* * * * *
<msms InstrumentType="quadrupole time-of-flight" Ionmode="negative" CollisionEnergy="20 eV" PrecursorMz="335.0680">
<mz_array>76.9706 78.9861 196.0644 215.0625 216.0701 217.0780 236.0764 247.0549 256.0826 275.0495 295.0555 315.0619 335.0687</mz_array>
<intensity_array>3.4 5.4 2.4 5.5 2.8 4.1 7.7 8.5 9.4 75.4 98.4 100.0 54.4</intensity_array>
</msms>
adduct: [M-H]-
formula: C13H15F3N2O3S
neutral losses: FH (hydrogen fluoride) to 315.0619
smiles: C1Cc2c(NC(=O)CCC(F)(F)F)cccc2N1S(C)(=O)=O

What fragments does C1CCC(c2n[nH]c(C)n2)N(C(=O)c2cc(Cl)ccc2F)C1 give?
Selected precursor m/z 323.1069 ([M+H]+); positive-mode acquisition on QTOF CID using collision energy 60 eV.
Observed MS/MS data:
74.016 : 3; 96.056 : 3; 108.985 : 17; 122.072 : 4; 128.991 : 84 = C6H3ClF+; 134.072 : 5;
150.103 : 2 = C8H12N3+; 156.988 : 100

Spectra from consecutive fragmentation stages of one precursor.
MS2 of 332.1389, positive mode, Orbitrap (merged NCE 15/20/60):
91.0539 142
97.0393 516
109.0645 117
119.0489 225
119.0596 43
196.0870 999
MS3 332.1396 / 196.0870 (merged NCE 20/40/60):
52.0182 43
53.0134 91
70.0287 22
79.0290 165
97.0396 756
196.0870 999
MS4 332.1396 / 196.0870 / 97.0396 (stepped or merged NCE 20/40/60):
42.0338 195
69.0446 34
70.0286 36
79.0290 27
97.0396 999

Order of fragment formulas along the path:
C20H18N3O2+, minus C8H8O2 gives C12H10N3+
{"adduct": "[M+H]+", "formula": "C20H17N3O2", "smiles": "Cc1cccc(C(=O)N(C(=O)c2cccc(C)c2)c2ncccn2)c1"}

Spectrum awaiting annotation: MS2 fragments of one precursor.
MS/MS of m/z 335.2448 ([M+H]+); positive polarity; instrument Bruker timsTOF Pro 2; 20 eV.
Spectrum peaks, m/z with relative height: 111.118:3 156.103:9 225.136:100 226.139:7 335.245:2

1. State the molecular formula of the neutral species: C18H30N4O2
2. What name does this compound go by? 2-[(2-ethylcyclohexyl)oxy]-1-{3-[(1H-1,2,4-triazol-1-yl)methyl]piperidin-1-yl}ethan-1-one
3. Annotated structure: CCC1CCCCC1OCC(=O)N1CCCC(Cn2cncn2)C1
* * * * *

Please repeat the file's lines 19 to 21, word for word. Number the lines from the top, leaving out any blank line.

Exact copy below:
119.0489 225
119.0596 43
196.0870 999